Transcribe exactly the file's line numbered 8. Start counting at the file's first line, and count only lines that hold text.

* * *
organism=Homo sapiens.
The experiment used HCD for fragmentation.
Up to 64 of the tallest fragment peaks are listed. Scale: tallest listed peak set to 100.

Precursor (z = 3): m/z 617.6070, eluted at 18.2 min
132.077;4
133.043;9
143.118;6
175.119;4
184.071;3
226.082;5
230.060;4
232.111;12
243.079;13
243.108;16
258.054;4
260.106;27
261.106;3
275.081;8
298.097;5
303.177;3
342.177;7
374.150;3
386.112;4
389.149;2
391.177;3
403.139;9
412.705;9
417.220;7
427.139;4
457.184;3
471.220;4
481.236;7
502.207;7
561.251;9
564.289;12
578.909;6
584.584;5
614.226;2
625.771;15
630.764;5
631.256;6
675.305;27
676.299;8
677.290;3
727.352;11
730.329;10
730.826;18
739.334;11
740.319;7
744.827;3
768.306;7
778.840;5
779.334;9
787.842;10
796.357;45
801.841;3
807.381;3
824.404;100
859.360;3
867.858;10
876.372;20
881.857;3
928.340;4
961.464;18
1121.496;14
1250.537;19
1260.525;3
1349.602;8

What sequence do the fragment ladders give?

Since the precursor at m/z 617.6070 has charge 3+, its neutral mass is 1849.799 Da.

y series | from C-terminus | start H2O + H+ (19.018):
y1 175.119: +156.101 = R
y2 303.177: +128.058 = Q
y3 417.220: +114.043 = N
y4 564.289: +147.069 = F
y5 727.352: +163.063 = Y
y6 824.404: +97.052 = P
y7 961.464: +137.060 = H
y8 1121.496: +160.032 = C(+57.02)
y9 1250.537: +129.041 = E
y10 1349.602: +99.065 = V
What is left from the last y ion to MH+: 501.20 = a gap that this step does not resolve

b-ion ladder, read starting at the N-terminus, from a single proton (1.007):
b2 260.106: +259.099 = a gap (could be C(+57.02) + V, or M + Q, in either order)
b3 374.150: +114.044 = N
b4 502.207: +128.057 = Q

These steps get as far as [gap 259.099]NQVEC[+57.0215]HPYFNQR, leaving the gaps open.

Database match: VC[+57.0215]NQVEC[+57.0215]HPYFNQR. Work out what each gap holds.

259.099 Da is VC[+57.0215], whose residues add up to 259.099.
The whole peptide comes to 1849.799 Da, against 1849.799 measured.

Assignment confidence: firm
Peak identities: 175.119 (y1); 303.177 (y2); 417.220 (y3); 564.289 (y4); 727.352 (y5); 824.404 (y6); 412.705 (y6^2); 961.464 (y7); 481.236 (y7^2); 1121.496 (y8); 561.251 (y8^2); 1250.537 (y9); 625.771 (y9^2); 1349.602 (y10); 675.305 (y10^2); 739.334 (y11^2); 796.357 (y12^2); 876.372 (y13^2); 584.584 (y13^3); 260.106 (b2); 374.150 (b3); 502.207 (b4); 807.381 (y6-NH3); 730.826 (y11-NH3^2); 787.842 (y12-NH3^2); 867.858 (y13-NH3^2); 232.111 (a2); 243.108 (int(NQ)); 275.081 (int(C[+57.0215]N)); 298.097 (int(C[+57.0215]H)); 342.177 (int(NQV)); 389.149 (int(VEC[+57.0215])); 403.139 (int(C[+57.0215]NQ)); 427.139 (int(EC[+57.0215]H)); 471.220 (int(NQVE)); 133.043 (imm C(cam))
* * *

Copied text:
175.119;4